It's never been easy being female in the workplace, and, in 2021, that hasn't changed, especially if you are a woman who is looking for a male mentor in the post-#MeToo era.
In 2018, when Hollywood producer Harvey Weinstein was accused of sexually abusing women who worked for him, no one could predict how the accusations — and the rape conviction that followed — would impact women across industries. They have been seismic for working women everywhere.
As the accusations mounted and more and more women stepped forward to share stories about the treatment and abuse they had suffered in the workplace, there was little doubt that change was upon us. The movement that followed — coined #MeToo — swept the headlines, social media and watercooler conversations worldwide, becoming one of the most pivotal periods for working women across generations.
In the wake of those accusations, and Weinstein's eventual conviction in February 2020, companies began pulling out all the stops to show support for women in the workplace. Some instituted stronger sexual harassment policies. Others vowed to stop using non-disclosure agreements when settling sexual harassment claims. Many hired women executives to introduce more diversity in the hopes that a top-down approach would make female employees feel more represented and safe.
While these changes have hopefully made workplaces more hospitable for women, another problem has reared its ugly head: Studies show that men have developed a fear being associated with or being accused of sexual harassment. As a result, something valuable seems lost in the aftermath of the #MeToo movement — a willingness on the part of some men to mentor working women.
Such a development is a concern as research shows that women who have male sponsors at work are more likely to get ahead. Specifically, a 2019 study by LeanIn and SurveyMonkey shows that 60% of men say they are uncomfortable mentoring, working alone, or socializing with women, with more than a third of them saying that they are nervous about how it will look. This is a jump of 32% from the previous year.
"I do think some men are more gun shy after #MeToo," says Julie Kantor, president and founder of TwoMentor. "They're concerned that they could be accused of something (inappropriate)."
Another study finds that 19% of men say they are reluctant to hire attractive women, and 21% report they are reluctant to hire women for positions that require close, interpersonal interactions with men, such as travel. More than a quarter say they avoid one-on-one meetings with women. Researchers attribute this to the "Mike Pence rule," named for the former U.S. vice president who says he won't dine with other women unless his wife attends.
Kantor says that she's seen an uptick in more formal mentoring initiatives at various companies, which "increases people's comfort" because company leaders set up the mentoring. A recent study by the Society for Human Resource Management (SHRM) and the U.S. Chamber of Commerce Foundation finds that 65% of companies offer formal mentoring, coaching, leadership and professional development programs to employees.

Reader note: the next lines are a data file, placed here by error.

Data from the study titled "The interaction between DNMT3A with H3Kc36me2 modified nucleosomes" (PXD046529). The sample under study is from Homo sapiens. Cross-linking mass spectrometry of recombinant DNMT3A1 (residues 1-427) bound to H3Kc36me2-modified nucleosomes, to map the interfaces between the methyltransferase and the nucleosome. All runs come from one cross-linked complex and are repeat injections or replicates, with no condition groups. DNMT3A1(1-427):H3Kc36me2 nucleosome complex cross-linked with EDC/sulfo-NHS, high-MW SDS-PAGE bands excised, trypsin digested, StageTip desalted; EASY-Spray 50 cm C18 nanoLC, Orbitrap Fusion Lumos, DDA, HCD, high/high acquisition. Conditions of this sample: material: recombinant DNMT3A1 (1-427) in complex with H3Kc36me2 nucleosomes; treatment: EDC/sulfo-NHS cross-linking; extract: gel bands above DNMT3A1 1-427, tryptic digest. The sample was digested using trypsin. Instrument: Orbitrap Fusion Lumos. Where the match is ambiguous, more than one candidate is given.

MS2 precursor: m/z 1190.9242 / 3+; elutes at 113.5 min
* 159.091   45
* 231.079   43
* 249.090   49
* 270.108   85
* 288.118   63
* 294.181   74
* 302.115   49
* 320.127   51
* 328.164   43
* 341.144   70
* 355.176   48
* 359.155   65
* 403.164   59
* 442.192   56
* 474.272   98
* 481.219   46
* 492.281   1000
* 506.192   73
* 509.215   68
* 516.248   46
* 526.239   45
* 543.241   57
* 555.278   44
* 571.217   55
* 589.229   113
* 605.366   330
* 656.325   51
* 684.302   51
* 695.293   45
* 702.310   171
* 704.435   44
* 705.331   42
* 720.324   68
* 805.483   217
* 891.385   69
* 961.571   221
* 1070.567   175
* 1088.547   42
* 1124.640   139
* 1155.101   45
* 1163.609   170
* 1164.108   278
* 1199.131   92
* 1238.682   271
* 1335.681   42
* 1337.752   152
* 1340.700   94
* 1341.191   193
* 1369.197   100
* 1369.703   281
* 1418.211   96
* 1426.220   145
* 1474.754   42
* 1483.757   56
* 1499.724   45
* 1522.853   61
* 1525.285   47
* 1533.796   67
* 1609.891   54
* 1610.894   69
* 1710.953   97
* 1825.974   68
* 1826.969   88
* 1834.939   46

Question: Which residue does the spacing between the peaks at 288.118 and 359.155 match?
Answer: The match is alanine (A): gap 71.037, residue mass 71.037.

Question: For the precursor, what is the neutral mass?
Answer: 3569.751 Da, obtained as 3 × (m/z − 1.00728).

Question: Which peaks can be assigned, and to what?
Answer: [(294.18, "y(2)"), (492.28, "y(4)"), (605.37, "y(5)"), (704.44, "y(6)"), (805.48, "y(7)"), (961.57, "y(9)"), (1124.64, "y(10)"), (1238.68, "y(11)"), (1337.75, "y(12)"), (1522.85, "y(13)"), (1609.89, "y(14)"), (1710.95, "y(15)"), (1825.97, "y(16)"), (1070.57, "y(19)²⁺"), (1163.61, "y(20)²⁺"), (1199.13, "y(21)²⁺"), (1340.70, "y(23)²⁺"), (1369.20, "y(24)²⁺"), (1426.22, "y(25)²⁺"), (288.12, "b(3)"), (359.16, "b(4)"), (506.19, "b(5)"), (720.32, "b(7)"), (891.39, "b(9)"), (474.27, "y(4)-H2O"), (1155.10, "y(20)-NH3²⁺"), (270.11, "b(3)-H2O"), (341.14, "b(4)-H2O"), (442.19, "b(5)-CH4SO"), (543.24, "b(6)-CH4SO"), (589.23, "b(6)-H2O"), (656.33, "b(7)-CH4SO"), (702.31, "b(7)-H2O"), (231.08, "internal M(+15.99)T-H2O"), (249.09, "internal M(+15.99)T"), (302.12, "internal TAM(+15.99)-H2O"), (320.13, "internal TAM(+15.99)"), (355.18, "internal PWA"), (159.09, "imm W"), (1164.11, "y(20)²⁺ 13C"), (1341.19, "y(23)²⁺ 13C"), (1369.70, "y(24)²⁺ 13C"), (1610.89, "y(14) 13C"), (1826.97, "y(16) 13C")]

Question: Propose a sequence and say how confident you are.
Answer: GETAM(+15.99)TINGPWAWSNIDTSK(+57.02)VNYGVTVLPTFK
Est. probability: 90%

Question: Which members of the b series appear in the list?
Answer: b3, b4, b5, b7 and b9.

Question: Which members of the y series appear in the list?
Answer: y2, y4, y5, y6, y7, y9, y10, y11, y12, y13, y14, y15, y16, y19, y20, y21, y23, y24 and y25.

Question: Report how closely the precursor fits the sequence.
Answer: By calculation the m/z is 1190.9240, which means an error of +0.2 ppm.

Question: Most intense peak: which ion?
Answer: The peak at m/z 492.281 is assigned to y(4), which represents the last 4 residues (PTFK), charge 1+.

However, all is not lost. Men who have continuously operated within the bounds of propriety say they will continue to mentor women without fear. Take John*, a leader in the female-dominated human resources arena, who throughout his career has mentored women and plans to continue to do so in the future.
"I haven't changed my approach and don't plan on changing my approach," John says when questioned about the impact of #MeToo on his mentoring practices. "I don't do bars and I don't golf. That means my singular approach to growing anyone — regardless of gender — is to focus on performance, opportunity and what's in it for them careerwise."
John says no men in his network say they will cut back on mentoring women because of #MeToo, and believes that reducing mentoring for women has been "an overreaction by a small number of men" and "overblown" in the media.
"Perhaps men who rely on social situations to foster connections might back off of that approach a bit, but informal mentoring still works 100% as long as your focus is clear," John says.
Kantor says that when she was addressing a group of about 35 male and female law enforcement officials about who was serving as a mentor, "the only two white men in the room were the only ones that raised their hands," she says.
"I have to say my jaw dropped," she says. "But what I learned is that men need to be recognized for their (mentoring) efforts, and we need to realize that there are men who are generous as mentors."
Research finds that "male champions," those who are seen as advocates for female leadership, support the idea that both men and women need to be involved in helping advance the careers of women. At the same time, such champions report it takes courage and persistence to overcome those who resist gender inclusiveness in their teams or peer groups.
Kantor believes that as more companies focus on diversity and inclusion, it's a good time for women and people of color to step forward and offer to mentor others. By "mentoring people who don't look like you" and "setting up mentorship programs where women feel safe," Kantor says that both companies and individual careers will benefit.